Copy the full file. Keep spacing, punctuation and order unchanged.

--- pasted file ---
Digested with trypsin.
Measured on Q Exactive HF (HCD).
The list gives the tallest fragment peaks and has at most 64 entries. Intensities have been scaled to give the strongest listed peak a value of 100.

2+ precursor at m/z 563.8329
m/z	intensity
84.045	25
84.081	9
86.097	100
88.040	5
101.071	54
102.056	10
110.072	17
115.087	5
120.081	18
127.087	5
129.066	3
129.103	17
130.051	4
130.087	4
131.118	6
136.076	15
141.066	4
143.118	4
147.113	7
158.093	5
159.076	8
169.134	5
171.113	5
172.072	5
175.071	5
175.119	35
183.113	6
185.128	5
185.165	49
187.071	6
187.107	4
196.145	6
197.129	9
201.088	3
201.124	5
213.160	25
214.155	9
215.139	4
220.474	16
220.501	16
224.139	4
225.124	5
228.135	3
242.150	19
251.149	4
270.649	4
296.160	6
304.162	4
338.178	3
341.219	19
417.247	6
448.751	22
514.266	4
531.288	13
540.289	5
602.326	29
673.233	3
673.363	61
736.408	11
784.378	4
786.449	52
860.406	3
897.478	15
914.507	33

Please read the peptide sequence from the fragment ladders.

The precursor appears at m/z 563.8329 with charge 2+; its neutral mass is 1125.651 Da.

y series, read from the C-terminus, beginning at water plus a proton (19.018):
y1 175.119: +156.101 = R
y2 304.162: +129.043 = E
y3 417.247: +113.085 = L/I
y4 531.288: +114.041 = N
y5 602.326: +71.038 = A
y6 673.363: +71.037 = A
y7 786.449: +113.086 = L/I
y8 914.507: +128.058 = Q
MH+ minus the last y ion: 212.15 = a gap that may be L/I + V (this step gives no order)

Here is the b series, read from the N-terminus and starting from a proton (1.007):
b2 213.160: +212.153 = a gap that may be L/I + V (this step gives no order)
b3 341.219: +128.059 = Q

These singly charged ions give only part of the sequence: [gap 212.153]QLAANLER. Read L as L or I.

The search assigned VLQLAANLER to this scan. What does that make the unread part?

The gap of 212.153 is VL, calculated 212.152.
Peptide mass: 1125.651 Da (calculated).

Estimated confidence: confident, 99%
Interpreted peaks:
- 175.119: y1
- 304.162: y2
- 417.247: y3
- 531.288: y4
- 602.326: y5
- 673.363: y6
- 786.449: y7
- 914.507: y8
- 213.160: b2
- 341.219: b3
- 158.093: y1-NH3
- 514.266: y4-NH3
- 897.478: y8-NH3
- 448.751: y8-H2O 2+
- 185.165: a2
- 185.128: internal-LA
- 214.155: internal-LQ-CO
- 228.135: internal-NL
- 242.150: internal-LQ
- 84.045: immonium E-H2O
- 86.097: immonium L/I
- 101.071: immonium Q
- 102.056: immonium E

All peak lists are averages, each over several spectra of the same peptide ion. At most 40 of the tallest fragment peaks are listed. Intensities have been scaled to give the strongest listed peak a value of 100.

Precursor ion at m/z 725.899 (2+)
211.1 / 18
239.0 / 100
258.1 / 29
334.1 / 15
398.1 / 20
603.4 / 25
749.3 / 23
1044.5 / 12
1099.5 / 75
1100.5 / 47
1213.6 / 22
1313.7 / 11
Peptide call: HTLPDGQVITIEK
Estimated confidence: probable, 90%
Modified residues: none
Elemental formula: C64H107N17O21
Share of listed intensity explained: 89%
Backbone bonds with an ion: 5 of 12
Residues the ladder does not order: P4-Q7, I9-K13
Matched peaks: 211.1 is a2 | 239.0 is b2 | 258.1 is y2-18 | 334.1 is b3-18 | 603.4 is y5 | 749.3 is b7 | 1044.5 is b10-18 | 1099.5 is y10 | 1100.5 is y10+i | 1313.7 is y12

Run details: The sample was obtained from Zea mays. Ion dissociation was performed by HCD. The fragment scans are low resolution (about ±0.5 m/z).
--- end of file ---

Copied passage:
Digested with trypsin.
Measured on Q Exactive HF (HCD).
The list gives the tallest fragment peaks and has at most 64 entries. Intensities have been scaled to give the strongest listed peak a value of 100.

2+ precursor at m/z 563.8329
m/z	intensity
84.045	25
84.081	9
86.097	100
88.040	5
101.071	54
102.056	10
110.072	17
115.087	5
120.081	18
127.087	5
129.066	3
129.103	17
130.051	4
130.087	4
131.118	6
136.076	15
141.066	4
143.118	4
147.113	7
158.093	5
159.076	8
169.134	5
171.113	5
172.072	5
175.071	5
175.119	35
183.113	6
185.128	5
185.165	49
187.071	6
187.107	4
196.145	6
197.129	9
201.088	3
201.124	5
213.160	25
214.155	9
215.139	4
220.474	16
220.501	16
224.139	4
225.124	5
228.135	3
242.150	19
251.149	4
270.649	4
296.160	6
304.162	4
338.178	3
341.219	19
417.247	6
448.751	22
514.266	4
531.288	13
540.289	5
602.326	29
673.233	3
673.363	61
736.408	11
784.378	4
786.449	52
860.406	3
897.478	15
914.507	33

Please read the peptide sequence from the fragment ladders.

The precursor appears at m/z 563.8329 with charge 2+; its neutral mass is 1125.651 Da.

y series, read from the C-terminus, beginning at water plus a proton (19.018):
y1 175.119: +156.101 = R
y2 304.162: +129.043 = E
y3 417.247: +113.085 = L/I
y4 531.288: +114.041 = N
y5 602.326: +71.038 = A
y6 673.363: +71.037 = A
y7 786.449: +113.086 = L/I
y8 914.507: +128.058 = Q
MH+ minus the last y ion: 212.15 = a gap that may be L/I + V (this step gives no order)

Here is the b series, read from the N-terminus and starting from a proton (1.007):
b2 213.160: +212.153 = a gap that may be L/I + V (this step gives no order)
b3 341.219: +128.059 = Q

These singly charged ions give only part of the sequence: [gap 212.153]QLAANLER. Read L as L or I.

The search assigned VLQLAANLER to this scan. What does that make the unread part?

The gap of 212.153 is VL, calculated 212.152.
Peptide mass: 1125.651 Da (calculated).

Estimated confidence: confident, 99%
Interpreted peaks:
- 175.119: y1
- 304.162: y2
- 417.247: y3
- 531.288: y4
- 602.326: y5
- 673.363: y6
- 786.449: y7
- 914.507: y8
- 213.160: b2
- 341.219: b3
- 158.093: y1-NH3
- 514.266: y4-NH3
- 897.478: y8-NH3
- 448.751: y8-H2O 2+
- 185.165: a2
- 185.128: internal-LA
- 214.155: internal-LQ-CO
- 228.135: internal-NL
- 242.150: internal-LQ
- 84.045: immonium E-H2O
- 86.097: immonium L/I
- 101.071: immonium Q
- 102.056: immonium E

All peak lists are averages, each over several spectra of the same peptide ion. At most 40 of the tallest fragment peaks are listed. Intensities have been scaled to give the strongest listed peak a value of 100.

Precursor ion at m/z 725.899 (2+)
211.1 / 18
239.0 / 100
258.1 / 29
334.1 / 15
398.1 / 20
603.4 / 25
749.3 / 23
1044.5 / 12
1099.5 / 75
1100.5 / 47
1213.6 / 22
1313.7 / 11
Peptide call: HTLPDGQVITIEK
Estimated confidence: probable, 90%
Modified residues: none
Elemental formula: C64H107N17O21
Share of listed intensity explained: 89%
Backbone bonds with an ion: 5 of 12
Residues the ladder does not order: P4-Q7, I9-K13
Matched peaks: 211.1 is a2 | 239.0 is b2 | 258.1 is y2-18 | 334.1 is b3-18 | 603.4 is y5 | 749.3 is b7 | 1044.5 is b10-18 | 1099.5 is y10 | 1100.5 is y10+i | 1313.7 is y12

Run details: The sample was obtained from Zea mays. Ion dissociation was performed by HCD. The fragment scans are low resolution (about ±0.5 m/z).